The research was supported by the Christopher Reeve Paralysis Foundation, the Miami Project to Cure Paralysis and the Buoniconti Fund.
A combination of therapies helped damaged spines regrow nerve fibers, researchers report in a study of rats.
Three separate therapies, each of which had shown promise in earlier tests, were combined in the new effort by a team at the University of Miami, according to Sunday’s online edition of the journal Nature Medicine.
The combination therapy was designed by Damien D. Pearse and Mary Bartlett Bunge, who were looking for a way to help damaged nerve cells overcome signals that limit their growth after an injury.
They combined cell grafts with the administration of a messenger molecule and the drug Rolipram in animals with spinal injuries. The therapy, they found, helped protect nerve fibers from dying and promoted new growth of fibers into, as well as beyond, the area of injury.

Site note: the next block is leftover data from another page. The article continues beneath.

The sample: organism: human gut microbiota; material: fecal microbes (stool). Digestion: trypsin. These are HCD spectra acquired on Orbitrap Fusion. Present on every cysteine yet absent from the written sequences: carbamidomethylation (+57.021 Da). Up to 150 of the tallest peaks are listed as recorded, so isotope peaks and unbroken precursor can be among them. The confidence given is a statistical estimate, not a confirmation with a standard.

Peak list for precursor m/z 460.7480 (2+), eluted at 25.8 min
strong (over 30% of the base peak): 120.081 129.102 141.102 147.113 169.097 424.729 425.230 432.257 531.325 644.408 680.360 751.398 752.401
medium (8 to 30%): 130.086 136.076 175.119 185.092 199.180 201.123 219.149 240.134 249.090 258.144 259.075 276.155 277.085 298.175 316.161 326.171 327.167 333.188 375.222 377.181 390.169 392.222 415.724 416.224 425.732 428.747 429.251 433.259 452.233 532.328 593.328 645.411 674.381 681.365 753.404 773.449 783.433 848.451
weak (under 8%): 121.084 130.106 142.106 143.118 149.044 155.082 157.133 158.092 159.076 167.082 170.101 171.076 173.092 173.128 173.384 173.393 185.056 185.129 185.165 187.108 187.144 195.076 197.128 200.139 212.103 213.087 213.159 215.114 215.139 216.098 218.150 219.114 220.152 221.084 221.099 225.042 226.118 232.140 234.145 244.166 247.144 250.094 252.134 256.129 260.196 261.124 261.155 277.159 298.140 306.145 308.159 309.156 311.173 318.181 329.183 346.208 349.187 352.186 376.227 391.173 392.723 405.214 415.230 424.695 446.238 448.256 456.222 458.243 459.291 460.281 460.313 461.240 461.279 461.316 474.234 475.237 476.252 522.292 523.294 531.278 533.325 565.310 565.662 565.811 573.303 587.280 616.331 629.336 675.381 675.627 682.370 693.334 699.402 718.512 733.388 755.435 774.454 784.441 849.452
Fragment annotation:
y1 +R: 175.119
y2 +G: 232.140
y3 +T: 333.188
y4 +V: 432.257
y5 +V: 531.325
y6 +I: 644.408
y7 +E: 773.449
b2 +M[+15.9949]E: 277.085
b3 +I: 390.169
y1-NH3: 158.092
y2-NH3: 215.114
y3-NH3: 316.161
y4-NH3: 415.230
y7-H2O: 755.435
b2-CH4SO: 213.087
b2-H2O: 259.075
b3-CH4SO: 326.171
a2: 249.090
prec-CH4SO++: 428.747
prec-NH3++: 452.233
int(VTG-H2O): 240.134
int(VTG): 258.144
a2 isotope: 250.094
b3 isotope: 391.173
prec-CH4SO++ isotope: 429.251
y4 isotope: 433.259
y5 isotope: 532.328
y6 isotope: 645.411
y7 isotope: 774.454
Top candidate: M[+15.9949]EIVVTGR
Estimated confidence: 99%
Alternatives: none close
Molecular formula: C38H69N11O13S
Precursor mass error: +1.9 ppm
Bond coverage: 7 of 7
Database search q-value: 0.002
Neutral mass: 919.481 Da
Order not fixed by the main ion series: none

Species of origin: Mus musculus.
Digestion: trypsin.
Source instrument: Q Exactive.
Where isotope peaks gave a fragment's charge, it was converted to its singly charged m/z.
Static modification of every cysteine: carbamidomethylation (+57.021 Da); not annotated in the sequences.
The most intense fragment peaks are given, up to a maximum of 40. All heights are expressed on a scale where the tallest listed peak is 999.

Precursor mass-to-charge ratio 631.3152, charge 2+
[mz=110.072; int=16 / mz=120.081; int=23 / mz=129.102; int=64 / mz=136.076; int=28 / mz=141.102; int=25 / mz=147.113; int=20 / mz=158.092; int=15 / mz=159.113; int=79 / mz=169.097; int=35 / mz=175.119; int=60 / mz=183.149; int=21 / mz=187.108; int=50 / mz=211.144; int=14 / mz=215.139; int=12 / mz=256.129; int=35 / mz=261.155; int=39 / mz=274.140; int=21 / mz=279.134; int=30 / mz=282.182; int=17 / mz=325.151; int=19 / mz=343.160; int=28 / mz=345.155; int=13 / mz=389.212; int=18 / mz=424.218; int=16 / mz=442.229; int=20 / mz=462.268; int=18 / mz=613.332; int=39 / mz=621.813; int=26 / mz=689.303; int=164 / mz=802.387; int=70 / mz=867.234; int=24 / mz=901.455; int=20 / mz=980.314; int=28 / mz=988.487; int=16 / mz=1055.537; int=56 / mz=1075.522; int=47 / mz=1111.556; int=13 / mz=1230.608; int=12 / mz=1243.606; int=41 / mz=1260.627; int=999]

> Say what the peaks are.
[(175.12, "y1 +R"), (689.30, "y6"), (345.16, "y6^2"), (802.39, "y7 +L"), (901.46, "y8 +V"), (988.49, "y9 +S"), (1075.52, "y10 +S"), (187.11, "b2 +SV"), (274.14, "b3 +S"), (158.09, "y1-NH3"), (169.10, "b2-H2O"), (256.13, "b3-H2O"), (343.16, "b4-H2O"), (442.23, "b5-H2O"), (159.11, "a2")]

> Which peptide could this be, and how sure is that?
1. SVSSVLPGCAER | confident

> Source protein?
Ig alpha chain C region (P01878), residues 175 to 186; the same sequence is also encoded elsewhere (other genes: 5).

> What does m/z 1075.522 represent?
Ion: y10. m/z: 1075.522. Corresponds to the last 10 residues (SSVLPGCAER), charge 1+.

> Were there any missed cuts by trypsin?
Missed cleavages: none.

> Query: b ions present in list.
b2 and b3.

“This work opens up new possibilities for treatments for spinal cord-injured humans,” Bunge said in a statement.
Naomi Kleitman, director of spinal cord injury research at the National Institute of Neurological Disorders and Stroke, said that in the future “it should be feasible to consider developing a clinical trial in this area” for injured people.
Each part of the therapy was hailed in its own day as promising, but none provided much nerve growth, Kleitman said.
The new work combining them is significant, added Kleitman, who formerly worked at Miami but was not part of the research.
The therapy included administration of the drug Rolipram near the time of injury and, up to one week later, transplantation of nerve cells called Schwann Cells and administration of cyclic adenosine monophosphate, or cAMP. The Rolipram helped protect the damaged nerve cells from further injury. The Schwann cells and cAMP spurred regrowth.